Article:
A China Adventure
Hong Kong to Kunming Overland
With a few weeks before we could move into our new apartment in Kunming, we decided to take the opportunity to do a trip across southern China. In Hong Kong, we visited the Giant Buddha on Lantau Island before crossing back to the mainland in Shenzhen. We then met Sasha’s brothers in Xiamen for a beach vacation, China style, followed by a few days of exploring the amazing tulou villages of Fujian province. After an overnight stay in Guangzhou, we headed to Yangshuo – one of Sasha’s favorite places in China – so that Rachel could finally check it out. Over three days, we explored the dreamlike landscapes of Guangxi on bicycles and a motorbike, caught the unbelievable Impression performance, and cruised up the Li River on a bamboo raft. Next was a necessary overnight stay in Guilin before two days of hiking in the awe-inspiring Longji rice terraces. An overnight train brought us to our new home in Kunming, where we promptly moved our stuff into our new place and passed out from exhaustion.
After over a year on the road, we weren’t exactly ready to settle down. Once we had the apartment all set up and a job lined up for Rachel, we decided to squeeze in one more adventure and finish the Yunnan trip we had started back in 2011. First was a few days in Lijiang, an incredibly scenic and touristy old town. Then we tackled the legendary Tiger Leaping Gorge, where our trip was almost ruined by a pesky village dog biting Rachel. A night in Haba village was basically a failure, as we didn’t even visit the scenic area we went there for, but it allowed us to rest up a bit before heading to Shangri-la. In this Tibetan region of northern Yunnan, we spent an entire day cycling around a lake and enjoying the crisp mountain air. Our last stop was the town of Shaxi, once an important stop on the ancient Tea-Horse Road. Walking around the peaceful villages and taking in the beautiful landscapes, we reflected on what had been the journey of a lifetime and looked forward to starting the next chapter of our lives in Kunming. Sasha stuck around an extra couple of days to check out the weekly market, which was well worth it. Just like that, our epic gap year had come to an end.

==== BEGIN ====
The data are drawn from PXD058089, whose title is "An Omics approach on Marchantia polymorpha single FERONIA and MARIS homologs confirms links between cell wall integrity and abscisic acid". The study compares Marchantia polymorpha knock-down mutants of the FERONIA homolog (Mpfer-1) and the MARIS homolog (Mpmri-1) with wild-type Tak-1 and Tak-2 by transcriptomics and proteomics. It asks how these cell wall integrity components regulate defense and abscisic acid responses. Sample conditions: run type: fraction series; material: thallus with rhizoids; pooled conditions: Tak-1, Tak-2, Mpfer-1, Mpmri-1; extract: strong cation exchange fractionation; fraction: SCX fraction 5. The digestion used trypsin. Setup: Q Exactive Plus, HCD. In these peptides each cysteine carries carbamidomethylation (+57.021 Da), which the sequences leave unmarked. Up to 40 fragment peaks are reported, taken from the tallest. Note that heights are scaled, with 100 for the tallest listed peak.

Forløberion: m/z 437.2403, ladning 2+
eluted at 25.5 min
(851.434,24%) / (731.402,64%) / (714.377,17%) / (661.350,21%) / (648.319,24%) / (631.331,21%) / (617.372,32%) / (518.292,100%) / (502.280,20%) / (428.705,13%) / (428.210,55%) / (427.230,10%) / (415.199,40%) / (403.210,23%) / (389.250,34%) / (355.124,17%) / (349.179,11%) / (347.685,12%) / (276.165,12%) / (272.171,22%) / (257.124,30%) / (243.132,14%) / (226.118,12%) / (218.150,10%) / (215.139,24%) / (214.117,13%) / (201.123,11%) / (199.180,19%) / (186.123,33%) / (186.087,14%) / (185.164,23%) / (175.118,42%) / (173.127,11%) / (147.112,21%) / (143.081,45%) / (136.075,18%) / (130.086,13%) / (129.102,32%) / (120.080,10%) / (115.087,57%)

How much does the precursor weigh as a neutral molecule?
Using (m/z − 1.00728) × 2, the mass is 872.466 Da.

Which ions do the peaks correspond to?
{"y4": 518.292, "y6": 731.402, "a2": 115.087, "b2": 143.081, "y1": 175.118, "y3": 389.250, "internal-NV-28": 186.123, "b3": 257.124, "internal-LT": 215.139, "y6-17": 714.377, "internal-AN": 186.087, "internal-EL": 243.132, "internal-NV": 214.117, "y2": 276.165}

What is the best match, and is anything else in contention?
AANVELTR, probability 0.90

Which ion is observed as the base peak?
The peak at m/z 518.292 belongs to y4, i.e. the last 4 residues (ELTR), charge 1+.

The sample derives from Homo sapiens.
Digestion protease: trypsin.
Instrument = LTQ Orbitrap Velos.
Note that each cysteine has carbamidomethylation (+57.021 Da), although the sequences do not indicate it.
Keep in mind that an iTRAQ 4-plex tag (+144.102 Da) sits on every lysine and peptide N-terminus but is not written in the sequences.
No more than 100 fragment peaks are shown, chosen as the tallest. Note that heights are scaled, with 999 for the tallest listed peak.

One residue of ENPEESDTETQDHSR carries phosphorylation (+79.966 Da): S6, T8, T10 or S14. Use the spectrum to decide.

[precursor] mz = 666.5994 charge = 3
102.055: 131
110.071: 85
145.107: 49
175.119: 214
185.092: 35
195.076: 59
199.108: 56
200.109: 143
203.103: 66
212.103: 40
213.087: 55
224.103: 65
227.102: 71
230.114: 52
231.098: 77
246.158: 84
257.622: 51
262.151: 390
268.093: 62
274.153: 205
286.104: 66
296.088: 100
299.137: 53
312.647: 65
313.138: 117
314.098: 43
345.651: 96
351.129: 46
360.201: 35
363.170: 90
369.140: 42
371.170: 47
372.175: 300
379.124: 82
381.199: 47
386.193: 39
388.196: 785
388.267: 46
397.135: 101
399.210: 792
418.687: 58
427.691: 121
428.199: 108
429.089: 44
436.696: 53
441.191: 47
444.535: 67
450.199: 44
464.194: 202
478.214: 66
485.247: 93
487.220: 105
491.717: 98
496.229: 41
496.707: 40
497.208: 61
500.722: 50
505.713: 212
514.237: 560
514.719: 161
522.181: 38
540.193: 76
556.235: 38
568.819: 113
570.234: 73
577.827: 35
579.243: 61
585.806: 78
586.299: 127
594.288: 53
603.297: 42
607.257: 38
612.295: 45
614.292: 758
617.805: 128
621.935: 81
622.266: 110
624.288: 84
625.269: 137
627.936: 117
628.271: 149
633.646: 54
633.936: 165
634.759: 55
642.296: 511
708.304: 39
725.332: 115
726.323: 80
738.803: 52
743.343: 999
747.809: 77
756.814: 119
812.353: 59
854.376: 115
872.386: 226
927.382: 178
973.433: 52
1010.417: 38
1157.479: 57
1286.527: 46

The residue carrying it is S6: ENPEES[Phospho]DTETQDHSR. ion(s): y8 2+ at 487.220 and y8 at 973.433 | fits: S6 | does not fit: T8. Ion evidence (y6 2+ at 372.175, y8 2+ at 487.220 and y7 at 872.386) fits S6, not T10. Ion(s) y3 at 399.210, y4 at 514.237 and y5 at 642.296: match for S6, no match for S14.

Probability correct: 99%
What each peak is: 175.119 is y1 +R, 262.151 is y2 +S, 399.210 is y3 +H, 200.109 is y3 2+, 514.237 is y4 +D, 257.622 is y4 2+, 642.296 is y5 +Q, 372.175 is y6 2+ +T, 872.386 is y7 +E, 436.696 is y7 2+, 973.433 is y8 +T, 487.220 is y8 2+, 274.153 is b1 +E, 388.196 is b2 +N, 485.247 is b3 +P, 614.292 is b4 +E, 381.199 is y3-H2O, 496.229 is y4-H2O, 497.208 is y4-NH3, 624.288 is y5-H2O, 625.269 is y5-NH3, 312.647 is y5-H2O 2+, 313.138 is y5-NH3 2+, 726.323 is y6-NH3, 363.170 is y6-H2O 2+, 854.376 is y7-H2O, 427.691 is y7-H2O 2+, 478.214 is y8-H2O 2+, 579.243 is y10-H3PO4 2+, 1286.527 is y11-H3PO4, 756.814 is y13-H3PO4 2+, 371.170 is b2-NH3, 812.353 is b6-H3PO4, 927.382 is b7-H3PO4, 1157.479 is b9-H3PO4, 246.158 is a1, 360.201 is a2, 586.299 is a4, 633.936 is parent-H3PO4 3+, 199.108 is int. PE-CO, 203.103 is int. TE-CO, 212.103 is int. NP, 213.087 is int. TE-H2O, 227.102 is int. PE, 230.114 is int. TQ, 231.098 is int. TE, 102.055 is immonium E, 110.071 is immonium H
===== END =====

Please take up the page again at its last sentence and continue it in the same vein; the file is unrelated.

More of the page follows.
Our Gap Year Summary
Gap Year - Asia
The countries we visited on the Asian portion of our trip.
To quote the good ole’ Grateful Dead, our gap year was a long, strange trip to say the very least. In fact, we were having so much fun that we decided one year wasn’t quite long enough. Here’s what we managed to pack into our gap year:
- 14 months
- 9 countries
- 15 American states
- 8 national parks
- 15 Phish shows
- 6 MLB games
- 2 college football games
- 50+ bus rides
- 14 flights
- 9 train rides
- 4 epic motorbike trips
- 1 music festival
It was a dream come true and the end result of a few years of busting our asses teaching English in China, dealing with the culture shock, and learning to speak Chinese. Planning, saving, and budgeting for a gap year is no easy task, but if we can do it, so can you! Hopefully we’ve convinced you to take a leap of faith, get out of your comfort zone, and see the world. If you’re still on the fence, ask yourself a few questions to find out if you should take a gap year.